Where does the idea that one might have a problem with alcohol abuse come from? Thoughts don’t just pop into our head out of the abyss. Right? They must come from somewhere. So where is this place? And why that idea?
I seriously doubt our conscience has a sense of humor. And even if it did, I doubt it would joke to us about something like the possibility of a drinking problem. That’s just not funny. Our bodies and minds know how to communicate with us, but I think many of us suffer from not knowing how to listen. We aren’t aware when our body and mind are saying something or we attribute their message to something else. It’s easy to get distracted by life. I know. Still – a possible drinking problem is no small matter and I think that when the idea of whether one might have a drinking problem occurs to that person – that same person really needs to take a long look at their drinking pattern. Clearly, something outside of “Cool” is going on.
There is a time, which is different for everyone, that it becomes impossible to undo what has been done when it comes to drinking alcohol. We encounter a point of no return. We’ve already consumed, at some intangible point, enough alcohol, over the course of our lifetime, for it to alter our thinking and the way we interpret and react to the world. We can stop drinking and our minds will heal, but if we continue drinking, we will continue to damage our brains and bodies. And unfortunately, along with all the other problems this causes, problem drinkers aren’t aware of themselves because their brain is already fogged, even if they didn’t drink last night. The long-term effects from drinking last longer than the intoxication. That’s a bummer, but true all the same.
I doubt it matters so much whether someone drinks every day. What matters is whether someone has negatively affected their ability to think coherently and make right choices and decisions. I read a lot from folks who ask strangers whether they should consider themselves alcoholics even though they only drink four or five nights a week or they drink regularly, but don’t get drunk. I think the focus needs to be on intention. Why drink so much in the first place? Because – eventually, it will catch up.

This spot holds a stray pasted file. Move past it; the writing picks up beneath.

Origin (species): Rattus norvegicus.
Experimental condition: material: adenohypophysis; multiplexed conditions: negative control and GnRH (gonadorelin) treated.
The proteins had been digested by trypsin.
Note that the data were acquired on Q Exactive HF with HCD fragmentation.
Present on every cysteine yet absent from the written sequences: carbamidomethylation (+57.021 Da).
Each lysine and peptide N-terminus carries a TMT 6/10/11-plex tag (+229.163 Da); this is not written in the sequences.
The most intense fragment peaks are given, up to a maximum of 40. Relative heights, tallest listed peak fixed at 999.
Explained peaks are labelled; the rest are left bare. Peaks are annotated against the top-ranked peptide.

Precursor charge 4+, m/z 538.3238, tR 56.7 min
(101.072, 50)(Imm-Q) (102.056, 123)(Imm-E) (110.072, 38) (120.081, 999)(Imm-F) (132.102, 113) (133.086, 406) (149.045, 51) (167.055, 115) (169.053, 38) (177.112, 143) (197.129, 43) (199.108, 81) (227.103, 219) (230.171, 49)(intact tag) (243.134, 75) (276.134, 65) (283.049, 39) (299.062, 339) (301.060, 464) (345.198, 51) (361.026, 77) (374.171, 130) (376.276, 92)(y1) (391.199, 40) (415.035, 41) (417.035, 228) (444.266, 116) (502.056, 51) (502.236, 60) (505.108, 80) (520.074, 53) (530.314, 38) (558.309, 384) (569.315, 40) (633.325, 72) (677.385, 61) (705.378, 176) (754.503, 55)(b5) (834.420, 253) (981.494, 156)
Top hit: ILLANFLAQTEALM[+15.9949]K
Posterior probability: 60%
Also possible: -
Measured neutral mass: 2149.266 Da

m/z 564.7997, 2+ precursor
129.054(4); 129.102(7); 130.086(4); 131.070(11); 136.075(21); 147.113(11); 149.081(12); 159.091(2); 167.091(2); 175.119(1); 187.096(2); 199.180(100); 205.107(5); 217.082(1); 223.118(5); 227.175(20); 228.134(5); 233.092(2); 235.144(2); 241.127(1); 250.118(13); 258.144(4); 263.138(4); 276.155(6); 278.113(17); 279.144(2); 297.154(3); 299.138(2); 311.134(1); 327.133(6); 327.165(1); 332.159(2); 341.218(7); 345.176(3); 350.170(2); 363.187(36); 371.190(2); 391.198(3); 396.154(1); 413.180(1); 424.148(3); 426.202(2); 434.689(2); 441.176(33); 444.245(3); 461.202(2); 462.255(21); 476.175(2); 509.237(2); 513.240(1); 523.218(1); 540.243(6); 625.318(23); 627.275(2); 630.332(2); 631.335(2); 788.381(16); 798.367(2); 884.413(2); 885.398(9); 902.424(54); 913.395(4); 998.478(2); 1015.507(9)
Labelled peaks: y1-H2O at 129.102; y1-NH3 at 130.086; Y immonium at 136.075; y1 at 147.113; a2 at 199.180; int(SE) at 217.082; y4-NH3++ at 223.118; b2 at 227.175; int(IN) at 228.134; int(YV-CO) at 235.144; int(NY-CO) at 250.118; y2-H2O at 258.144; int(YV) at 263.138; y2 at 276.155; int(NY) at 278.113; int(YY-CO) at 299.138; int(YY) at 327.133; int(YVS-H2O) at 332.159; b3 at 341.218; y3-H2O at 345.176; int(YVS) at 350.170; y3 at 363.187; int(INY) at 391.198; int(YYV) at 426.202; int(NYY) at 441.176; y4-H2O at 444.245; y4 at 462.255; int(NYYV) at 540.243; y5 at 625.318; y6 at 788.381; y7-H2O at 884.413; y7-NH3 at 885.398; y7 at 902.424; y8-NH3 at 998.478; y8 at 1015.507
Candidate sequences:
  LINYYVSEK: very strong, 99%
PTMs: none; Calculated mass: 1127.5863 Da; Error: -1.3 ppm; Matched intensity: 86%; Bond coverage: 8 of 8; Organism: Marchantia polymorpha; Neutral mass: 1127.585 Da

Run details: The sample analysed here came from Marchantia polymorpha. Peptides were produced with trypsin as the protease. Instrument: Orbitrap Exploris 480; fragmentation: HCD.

Can or do you say to yourself that you did or said something against your better judgement? If you hadn’t been drinking, how might things be different? Has anyone ever suggested to you that you drink too much or that you should try cutting back or quitting altogether? Where do you think that idea came from? Did it just pop into their head out of nowhere? Do you think it was easy for that person to approach you about your drinking in the first place? That’s a very touchy subject. We take our alcohol and drinking very seriously in this society.
If you can say that you’re doing or saying things against your better judgement and that you’ve been drinking before you say or do ill-advised things, you might want to look at that. That comment is the bar by which all other things need to be measured.
Give yourself the test. See if you can moderate your drinking. Try just having one.